God will not be mad at you if you accidentally ate a bug. In fact, you can be sure that even if you purposely ate a bug, God would forgive you.

This is part of the circle of life. God created it and God loves you. God wants you to be content and happy, not miserable and fearful. God created lions and lambs for a reason, the lions eat the lambs. This is not terrible, it is life. Be mindful and thankful to the animals and plants you consume and use. In fact, you could honor God by enjoying the food you eat and taking good care of yourself, since the food is God's gift and you are his child.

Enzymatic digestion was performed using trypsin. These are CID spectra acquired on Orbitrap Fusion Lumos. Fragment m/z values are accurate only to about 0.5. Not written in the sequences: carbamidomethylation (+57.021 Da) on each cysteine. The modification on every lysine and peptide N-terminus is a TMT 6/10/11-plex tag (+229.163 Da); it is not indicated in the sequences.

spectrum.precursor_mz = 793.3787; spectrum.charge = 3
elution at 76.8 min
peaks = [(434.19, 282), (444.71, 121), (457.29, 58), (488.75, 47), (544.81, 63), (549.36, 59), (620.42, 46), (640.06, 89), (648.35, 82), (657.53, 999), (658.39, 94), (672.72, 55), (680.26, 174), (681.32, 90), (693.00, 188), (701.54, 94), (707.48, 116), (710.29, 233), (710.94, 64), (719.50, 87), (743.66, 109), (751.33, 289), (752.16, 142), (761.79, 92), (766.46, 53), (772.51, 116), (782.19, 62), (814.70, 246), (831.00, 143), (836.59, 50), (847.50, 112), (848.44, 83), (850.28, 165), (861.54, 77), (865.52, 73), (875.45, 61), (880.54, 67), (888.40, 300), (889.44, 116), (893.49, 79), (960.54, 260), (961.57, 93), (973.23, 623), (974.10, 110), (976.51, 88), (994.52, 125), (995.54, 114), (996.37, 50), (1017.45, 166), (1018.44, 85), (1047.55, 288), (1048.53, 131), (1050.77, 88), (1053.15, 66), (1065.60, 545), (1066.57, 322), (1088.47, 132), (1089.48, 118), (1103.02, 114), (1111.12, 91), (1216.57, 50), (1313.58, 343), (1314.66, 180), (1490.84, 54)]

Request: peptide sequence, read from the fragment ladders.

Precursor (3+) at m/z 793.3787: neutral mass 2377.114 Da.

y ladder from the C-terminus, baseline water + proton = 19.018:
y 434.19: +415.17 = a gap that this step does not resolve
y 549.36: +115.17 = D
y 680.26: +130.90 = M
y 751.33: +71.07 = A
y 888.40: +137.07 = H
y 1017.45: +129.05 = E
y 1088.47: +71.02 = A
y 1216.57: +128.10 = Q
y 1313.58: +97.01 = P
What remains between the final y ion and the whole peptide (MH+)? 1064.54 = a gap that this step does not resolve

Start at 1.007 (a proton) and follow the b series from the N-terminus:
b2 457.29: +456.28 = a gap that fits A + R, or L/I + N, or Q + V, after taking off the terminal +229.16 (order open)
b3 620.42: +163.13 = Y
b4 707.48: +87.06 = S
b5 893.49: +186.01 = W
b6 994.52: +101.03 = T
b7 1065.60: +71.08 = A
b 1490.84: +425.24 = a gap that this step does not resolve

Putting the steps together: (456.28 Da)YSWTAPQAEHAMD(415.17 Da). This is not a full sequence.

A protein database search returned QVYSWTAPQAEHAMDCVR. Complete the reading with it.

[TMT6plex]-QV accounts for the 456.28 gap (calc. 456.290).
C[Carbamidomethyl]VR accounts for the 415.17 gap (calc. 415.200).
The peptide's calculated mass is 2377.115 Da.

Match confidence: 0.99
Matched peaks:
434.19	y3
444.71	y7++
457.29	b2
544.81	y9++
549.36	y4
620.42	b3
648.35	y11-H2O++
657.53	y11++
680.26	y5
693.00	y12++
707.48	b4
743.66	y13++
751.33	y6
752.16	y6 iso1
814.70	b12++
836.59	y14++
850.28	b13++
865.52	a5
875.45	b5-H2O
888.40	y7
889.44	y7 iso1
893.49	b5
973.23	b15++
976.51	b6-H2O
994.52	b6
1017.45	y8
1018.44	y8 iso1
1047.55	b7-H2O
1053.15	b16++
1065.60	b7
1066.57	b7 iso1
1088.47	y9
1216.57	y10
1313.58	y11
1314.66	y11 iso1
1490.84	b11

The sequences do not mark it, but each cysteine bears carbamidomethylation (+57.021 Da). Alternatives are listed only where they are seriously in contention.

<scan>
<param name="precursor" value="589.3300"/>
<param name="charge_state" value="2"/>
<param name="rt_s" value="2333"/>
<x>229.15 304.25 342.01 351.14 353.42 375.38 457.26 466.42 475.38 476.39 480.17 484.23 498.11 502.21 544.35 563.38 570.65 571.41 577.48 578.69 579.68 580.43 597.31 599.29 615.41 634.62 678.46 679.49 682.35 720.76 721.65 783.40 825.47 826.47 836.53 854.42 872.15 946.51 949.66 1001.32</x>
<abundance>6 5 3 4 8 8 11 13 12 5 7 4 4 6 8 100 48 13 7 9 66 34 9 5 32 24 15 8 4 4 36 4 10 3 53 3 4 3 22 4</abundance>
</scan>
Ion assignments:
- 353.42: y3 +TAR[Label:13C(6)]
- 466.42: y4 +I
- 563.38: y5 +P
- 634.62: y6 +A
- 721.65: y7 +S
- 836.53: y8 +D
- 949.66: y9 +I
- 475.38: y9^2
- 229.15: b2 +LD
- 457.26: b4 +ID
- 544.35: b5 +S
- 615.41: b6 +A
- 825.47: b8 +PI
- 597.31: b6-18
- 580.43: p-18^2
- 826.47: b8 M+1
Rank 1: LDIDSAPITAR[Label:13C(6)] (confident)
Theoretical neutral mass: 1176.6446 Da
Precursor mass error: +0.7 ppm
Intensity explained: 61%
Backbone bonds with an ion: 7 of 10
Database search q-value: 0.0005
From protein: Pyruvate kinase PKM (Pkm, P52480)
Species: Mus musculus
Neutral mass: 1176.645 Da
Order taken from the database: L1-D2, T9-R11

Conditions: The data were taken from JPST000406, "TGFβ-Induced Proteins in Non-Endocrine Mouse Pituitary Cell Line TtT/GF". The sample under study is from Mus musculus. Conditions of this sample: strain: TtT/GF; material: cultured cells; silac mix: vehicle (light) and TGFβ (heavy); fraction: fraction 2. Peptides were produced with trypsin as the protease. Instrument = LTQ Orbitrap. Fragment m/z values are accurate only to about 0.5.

Instead of putting your efforts toward punishing yourself, perhaps you could try to be helpful in some way? Maybe you could volunteer to help at a no-kill shelter? take care of a feral cat colony? volunteer at a food pantry?

Keep up the therapy. I know what you are going through.
posted by fifilaru at 4:28 PM on January 31, 2010


Perhaps you've read or heard that OCD seems to be associated with strep infection for a (probably) small percentage of sufferers:

Over the last ten years, there has appeared a mounting body of evidence that suggests there is a small subgroup of individuals whose childhood onset Obsessive-Compulsive Disorders may have been triggered by streptococcal throat infections. This association of an infectious cause with a neurobiological disorder may also be true for tic disorders, such as Tourette's Disorder, Trichotillomania (compulsive hair pulling), and possibly Attention Deficit Hyperactivity Disorder.